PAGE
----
During my time in India I spent 5 days in a school in Chennai that was run as almost a charity and so was free (to a certain extent). From talking to many of the girls at the school I gained the understanding that education totally altered the way they viewed themselves and their futures. Instead of wanting to settle down and have children they now wanted to further their education and have careers first. Children in India, unlike many in more developed countries, don’t take education for granted as they realise that it is the key to the future. They even have a famous saying, which was written in every classroom, in which they ranked teachers just below God. Personally I agree that education is the key to a better future and, from my knowledge of the DTM, I also think that it is key to development. The fertility rate in India is falling, which could be linked to the development of sterilization schemes, but I personally think that it is partly due to the fact that children in India, on average, are a lot better educated than their parents. This has changed attitudes and so, slowly, the idea that the number of children determines social status is being replaced by other ideas. Kerala, which has a literacy rate of 96.6%, is an example of a region in India that supports my belief that education is vital as improvements in education have allowed Kerala to have similar basic human development indices to countries in the developed world.
Space for 7 billion people is not an issue as it is believed that you could fit seven billion people standing shoulder to shoulder in the city of Los Angeles. Even if by 2045 there are 9 billion people on the planet, living on the six habitable continents, demographers believe that the world population density will be just over half of what population density is in France today. Space, therefore, is clearly not an issue but can the world feed 9 billion mouths…….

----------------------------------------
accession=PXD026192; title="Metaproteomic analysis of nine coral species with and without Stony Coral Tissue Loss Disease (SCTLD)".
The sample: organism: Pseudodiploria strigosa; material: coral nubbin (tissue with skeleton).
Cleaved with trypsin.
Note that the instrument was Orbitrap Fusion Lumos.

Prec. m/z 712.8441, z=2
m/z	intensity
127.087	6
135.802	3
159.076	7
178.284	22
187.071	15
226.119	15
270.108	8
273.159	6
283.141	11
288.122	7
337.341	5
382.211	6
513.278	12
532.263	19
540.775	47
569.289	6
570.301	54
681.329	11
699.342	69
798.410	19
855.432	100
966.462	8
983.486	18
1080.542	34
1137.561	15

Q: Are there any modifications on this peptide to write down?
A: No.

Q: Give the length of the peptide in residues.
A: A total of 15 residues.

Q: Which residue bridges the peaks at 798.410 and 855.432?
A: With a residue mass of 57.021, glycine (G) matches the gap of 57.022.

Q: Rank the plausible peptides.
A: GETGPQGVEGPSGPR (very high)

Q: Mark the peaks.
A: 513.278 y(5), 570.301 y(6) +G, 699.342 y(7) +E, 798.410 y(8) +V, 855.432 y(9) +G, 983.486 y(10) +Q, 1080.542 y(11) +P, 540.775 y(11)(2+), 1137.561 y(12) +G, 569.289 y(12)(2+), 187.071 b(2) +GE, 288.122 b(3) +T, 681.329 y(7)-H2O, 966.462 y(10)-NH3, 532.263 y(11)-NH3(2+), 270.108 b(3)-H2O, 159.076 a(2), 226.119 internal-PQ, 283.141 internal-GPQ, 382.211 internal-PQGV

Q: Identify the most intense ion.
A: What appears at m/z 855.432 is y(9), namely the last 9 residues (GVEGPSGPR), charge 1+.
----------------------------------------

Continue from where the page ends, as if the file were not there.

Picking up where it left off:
An article in last week’s New Scientist outlined the findings of the five year modelling exercise performed by INRA and CIRAD (French national agricultural and development research agencies) which suggested that ‘we don’t need to starve in order to preserve the environment’. The results of this model suggested that ‘realistic yield increases could feed everyone, even as farms take measures to protect the environment, such as preserving forests or cutting down on the use of fossil fuels’. To be able to feed 9 billion people the INRA said that waste needs to be prevented as on average, the model calculated that the rich waste up to 800 calories worth of food a day.